21 October 2011 Interpretation Case No. 135932r

CRA responds to a confusing (and likely inaccurate) description of a P3 hospital project in which Project Co contructs the hospital with title remaining at all times with the hospital authority, starts issuing invoices to the hospital authority on completion of the construction and thereafter receives monthly amounts which are described by the correspondent as being in respect of the "lease/finance" portion of the project (although CRA notes that the information submitted indicates that the monthly billings are also in respect of facility management services provided by Project Co).

In commenting on the undue delay test, CRA states:

With respect to whether there was an undue delay in Project Co's issuing an invoice in respect of the supply, we would normally consider the normal business practice of Project Co in the circumstances in determining if there was an undue delay. If Project Co's normal practise is not to issue an invoice until construction of the real property is substantially complete, then tax will become payable on [mm/dd/yyyy], i.e., the date the First Invoice was issued. If Project Co's normal business practise in the circumstances is to issue invoices for some of the consideration payable as construction progresses, then tax will have become payable on the date any such invoices would have been issued. And if any part of the consideration that is reasonably attributable to the construction of the [facility] has not been paid or become payable by [mm/dd/yyyy], tax on such consideration will become payable on that date.

GST M 300-6-13 "Construction Contracts"

The Contractor's application for payment will not be regarded as an invoice, because the application is, in effect, merely a request that a certificate for payment be issued pursuant to the contract, and not a document creating an obligation to pay.

Paragraph 152(1)(b)

See Also

International Hi-tech Industries Inc. v. The Queen, 2018 TCC 240

departure of supplier from its usual prompt invoicing

The auditing firm (“DMCL”) for the appellant obtained the agreement of the appellant, as evidenced by a December 7, 2007 email sent by DMCL to the appellant, to fix the audit fee at a level higher than that originally estimated. In discussing, without concluding, whether DMCL had unduly delayed issuing its invoice after providing its audit opinion on January 23, 2008, Sommerfeldt J first noted (at para. 57):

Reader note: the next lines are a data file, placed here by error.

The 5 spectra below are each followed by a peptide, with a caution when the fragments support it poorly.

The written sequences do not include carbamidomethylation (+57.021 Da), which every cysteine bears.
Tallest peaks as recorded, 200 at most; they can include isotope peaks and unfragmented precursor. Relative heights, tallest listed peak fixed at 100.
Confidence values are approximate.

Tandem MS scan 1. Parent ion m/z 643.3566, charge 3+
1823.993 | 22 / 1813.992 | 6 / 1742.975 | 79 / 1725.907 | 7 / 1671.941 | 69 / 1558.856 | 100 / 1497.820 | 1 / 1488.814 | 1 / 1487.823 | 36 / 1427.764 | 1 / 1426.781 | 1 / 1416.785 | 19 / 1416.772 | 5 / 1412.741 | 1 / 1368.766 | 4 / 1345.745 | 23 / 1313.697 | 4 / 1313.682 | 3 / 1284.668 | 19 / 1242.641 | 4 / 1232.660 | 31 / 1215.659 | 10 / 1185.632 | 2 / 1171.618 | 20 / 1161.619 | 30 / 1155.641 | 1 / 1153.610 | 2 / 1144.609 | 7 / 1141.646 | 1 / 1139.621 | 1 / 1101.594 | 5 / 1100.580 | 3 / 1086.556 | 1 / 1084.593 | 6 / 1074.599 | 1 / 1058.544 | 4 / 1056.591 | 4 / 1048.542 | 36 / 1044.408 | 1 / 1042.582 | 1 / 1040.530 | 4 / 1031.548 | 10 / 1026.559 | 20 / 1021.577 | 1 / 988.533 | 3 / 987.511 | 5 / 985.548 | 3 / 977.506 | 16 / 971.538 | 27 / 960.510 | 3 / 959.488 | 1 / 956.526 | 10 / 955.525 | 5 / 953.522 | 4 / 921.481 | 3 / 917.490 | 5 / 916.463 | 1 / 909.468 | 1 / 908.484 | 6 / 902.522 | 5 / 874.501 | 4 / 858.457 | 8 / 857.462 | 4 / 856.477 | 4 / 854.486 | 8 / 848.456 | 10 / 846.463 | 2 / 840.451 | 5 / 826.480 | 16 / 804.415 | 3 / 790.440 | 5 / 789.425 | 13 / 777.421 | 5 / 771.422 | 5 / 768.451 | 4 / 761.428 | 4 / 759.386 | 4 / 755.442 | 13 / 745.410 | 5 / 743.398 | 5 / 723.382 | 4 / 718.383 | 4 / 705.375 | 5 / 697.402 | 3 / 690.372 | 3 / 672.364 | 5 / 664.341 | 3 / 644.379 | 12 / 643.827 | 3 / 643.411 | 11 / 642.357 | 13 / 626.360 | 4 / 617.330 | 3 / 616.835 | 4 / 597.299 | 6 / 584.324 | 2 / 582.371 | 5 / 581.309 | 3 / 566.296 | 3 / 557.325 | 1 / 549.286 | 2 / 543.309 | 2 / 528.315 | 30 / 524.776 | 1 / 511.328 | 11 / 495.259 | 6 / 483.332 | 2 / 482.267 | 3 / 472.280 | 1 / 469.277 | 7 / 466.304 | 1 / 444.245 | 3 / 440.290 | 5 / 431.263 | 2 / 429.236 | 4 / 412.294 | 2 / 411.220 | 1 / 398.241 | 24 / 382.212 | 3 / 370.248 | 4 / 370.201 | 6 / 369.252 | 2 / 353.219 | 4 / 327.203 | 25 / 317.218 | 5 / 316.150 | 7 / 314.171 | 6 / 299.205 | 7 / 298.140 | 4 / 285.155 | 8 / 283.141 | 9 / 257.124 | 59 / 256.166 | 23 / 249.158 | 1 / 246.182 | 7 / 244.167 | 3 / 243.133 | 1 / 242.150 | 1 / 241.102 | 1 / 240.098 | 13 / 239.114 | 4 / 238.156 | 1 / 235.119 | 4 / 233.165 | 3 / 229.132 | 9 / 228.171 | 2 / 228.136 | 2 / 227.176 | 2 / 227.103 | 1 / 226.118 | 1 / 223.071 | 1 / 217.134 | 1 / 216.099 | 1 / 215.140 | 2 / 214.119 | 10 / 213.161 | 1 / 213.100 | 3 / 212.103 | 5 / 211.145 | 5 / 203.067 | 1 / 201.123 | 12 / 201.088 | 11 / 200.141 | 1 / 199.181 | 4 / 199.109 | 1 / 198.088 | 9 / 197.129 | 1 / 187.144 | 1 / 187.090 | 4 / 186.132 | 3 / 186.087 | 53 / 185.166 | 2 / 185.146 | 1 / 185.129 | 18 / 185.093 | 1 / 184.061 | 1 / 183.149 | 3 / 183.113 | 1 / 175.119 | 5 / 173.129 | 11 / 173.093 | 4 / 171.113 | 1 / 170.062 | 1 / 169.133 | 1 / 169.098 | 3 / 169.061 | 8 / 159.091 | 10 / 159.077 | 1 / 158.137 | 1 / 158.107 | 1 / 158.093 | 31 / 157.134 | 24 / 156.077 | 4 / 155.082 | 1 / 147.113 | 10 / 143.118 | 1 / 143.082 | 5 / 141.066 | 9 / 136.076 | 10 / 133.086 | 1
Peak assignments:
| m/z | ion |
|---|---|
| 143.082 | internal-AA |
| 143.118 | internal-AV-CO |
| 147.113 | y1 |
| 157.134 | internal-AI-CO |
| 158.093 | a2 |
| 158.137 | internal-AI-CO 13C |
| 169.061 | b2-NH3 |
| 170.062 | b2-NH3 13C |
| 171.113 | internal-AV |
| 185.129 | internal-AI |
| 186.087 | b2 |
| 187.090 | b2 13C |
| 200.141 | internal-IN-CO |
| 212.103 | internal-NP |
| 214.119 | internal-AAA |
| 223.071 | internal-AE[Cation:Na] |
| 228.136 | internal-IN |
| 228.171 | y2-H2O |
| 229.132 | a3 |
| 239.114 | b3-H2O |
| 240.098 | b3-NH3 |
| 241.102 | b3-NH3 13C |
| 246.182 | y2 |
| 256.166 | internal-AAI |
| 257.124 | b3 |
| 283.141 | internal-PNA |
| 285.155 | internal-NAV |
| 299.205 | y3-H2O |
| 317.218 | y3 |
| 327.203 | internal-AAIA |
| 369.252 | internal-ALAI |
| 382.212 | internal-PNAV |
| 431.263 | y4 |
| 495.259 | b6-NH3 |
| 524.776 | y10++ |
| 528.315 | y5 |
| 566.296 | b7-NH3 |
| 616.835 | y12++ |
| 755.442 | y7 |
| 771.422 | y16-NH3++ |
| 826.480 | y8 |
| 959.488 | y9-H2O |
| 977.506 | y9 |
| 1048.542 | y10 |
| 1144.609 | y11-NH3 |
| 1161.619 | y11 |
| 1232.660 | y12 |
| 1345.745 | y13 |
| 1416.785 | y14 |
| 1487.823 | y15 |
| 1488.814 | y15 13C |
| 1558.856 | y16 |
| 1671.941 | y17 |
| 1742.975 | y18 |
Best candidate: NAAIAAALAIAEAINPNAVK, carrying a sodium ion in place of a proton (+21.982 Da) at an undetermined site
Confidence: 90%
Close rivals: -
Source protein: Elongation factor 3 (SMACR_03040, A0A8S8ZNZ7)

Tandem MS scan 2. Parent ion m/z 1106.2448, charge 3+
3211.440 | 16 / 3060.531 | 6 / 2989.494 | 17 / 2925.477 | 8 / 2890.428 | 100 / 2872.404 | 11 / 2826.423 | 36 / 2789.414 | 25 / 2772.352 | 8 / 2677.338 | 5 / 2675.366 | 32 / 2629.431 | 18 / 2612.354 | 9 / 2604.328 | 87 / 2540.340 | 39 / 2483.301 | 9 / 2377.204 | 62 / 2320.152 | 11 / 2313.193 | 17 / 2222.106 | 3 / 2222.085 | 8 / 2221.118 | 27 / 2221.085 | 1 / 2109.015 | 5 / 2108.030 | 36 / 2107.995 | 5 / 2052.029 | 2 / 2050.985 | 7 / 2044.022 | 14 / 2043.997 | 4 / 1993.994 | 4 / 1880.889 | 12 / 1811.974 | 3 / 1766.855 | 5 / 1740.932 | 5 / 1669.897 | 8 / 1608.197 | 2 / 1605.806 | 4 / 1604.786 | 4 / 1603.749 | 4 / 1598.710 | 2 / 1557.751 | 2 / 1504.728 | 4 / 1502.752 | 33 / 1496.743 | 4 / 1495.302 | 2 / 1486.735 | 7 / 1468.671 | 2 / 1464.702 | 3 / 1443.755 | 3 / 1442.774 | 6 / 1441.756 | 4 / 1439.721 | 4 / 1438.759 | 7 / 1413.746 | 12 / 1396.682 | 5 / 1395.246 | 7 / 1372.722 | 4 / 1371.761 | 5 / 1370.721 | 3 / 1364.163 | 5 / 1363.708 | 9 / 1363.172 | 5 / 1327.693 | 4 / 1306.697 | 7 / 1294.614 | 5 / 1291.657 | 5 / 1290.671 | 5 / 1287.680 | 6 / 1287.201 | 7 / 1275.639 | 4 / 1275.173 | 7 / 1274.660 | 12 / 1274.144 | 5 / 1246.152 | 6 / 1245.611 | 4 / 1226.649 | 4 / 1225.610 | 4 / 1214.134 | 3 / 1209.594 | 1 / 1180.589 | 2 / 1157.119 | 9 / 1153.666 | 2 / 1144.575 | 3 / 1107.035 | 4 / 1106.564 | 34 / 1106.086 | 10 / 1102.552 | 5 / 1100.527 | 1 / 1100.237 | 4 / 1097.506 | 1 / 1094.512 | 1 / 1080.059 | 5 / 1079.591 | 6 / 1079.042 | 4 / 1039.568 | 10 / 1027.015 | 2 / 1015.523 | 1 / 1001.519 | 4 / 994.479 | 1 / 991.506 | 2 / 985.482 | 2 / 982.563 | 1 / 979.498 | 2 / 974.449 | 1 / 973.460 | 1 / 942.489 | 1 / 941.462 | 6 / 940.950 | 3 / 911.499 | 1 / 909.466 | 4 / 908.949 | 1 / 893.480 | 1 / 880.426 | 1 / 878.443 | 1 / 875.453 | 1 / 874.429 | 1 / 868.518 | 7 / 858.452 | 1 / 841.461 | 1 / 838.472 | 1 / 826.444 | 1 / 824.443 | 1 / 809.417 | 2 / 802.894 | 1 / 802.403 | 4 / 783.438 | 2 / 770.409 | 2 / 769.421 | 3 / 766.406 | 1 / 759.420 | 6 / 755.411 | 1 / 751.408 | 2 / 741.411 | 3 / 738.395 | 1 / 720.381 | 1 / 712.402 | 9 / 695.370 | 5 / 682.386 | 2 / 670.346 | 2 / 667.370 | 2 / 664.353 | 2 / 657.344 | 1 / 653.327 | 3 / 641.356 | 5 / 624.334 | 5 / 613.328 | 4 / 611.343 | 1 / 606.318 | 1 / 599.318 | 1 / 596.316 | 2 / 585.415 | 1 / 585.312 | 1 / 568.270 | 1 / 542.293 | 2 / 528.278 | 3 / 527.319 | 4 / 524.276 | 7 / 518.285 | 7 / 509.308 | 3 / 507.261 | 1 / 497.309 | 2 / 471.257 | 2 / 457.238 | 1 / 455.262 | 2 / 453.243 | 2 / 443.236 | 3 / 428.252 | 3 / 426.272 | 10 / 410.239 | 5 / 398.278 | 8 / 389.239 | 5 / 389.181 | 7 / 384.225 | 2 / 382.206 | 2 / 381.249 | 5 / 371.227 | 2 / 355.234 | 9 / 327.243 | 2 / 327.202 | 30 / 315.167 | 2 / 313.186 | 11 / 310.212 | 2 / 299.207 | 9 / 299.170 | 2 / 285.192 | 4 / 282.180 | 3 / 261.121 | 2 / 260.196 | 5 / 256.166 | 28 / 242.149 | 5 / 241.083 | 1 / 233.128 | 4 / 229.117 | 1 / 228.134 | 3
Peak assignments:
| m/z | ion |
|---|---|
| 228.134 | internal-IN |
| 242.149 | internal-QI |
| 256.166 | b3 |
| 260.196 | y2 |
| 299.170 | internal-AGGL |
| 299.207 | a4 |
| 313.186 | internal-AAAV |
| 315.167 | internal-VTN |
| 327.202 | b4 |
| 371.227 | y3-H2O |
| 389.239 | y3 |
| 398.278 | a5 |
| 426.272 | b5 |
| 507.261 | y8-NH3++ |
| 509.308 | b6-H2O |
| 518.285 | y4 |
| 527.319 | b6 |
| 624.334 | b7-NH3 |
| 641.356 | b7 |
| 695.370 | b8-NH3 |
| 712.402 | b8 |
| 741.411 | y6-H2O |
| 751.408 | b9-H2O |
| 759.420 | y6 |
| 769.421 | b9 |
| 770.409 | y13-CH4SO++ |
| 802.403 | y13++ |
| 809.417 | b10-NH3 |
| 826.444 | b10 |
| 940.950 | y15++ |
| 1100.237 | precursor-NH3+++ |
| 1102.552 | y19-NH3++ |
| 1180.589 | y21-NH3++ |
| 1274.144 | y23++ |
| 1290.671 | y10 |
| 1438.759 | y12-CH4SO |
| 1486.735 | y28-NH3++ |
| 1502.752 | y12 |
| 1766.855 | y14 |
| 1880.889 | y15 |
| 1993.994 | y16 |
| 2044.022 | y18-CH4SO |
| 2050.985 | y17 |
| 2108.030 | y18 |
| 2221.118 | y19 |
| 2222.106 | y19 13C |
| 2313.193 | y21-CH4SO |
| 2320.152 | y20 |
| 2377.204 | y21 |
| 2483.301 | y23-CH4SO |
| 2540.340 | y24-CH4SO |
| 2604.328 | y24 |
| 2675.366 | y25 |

It appears that the original intention of the Department of Finance, in drafting paragraph 152(1)(b) of the ETA, was that undue delay would be determined by reference to the usual invoicing practices of the particular supplier.

He then stated (at paras. 59-61):

Spur Oil … indicated that … the word “undue” should be given its dictionary meaning of “excessive.”

[Lacroix, 2011 FCA 128, at para. 32] confirmed that, even in a situation where the performance of a contractual supply is only partially completed, it is possible for the issuance of an invoice to be unduly delayed … .

...[I]t is noteworthy that on February 18, 2008, DMCL issued an invoice to IHI in respect of a report that DMCL had issued on January 23, 2008. In other words, the invoice was issued only 26 days after the report was issued. On the other hand, it appears that DMCL stopped working on the audit of IHI’s financial statements in November or December 2007, but did not issue an invoice until June 19, 2008, a delay of approximately five or six months.

Words and Phrases
undue delay
Locations of other summaries Wordcount
Tax Topics - Excise Tax Act - Regulations - Input Tax Credit Information (GST/HST) Regulations - Section 3 - Paragraph 3(a) - Subparagraph 3(a)(ii) invoice not issued if not sent 220
Tax Topics - Excise Tax Act - Section 169 - Subsection 169(1) no contractual nexus between ITC claimant and supplier 245
Tax Topics - Excise Tax Act - Section 168 - Subsection 168(9) possible deposits subsequently may have been applied by agreement as payments on account 205
Tax Topics - Excise Tax Act - Section 221 - Subsection 221(2) unregistered purchaser 33
Tax Topics - Excise Tax Act - Schedules - Schedule V - Part I - Section 9 - Subsection 9(2) sale by corporation not exempted 28

Subsection 152(3) - Payment

Administrative Policy

CBAO National Commodity Tax, Customs and Trade Section – 2013 GST/HST Questions for Revenue Canada, Q. 22. ("Assumption of ‘Under Water' Contract")

available with membership password at http://www.cba.org/CBA/sections_NSCTS/main/GST_HST.aspx

A GST-registered Vendor sells resource properties to a GST-registered Purchaser, and Purchaser agrees to assume long-term contracts ("Assumed Contracts") for the processing of the properties' production at prices greater than the current market rates. The negative value of the Assumed Contracts is netted against the purchase price payable by Purchaser. CRA stated:

The definition of "service" in [s.] 123(1)… is broad, and… encompasses the assumption of the obligations of another party in return for consideration from the other party. … In this case, the Purchaser has supplied a service to the vendor and GST/HST is collectible on the consideration payable for the supply of the service.